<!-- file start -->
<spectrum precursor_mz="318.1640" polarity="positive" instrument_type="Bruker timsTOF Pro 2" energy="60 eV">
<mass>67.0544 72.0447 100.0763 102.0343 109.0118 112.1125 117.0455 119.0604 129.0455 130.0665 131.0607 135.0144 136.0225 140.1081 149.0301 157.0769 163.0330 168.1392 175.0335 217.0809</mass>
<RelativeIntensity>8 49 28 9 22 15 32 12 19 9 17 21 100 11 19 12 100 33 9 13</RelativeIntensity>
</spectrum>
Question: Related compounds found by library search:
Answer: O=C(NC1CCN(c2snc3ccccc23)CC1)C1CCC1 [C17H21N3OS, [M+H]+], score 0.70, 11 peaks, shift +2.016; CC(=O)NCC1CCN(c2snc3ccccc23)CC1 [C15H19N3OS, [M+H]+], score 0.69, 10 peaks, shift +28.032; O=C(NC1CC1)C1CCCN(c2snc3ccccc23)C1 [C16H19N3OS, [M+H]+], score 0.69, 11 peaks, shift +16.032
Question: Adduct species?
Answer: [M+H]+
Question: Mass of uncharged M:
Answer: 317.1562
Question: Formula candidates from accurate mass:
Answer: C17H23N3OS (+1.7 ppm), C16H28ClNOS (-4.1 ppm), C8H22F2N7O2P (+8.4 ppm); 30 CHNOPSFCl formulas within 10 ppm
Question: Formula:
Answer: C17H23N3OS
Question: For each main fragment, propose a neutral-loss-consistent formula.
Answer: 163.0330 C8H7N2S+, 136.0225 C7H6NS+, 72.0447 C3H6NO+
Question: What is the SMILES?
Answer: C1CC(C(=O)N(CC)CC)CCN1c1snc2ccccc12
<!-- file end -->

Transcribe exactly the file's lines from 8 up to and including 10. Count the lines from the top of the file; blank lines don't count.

Answer: [M+H]+
Question: Mass of uncharged M:
Answer: 317.1562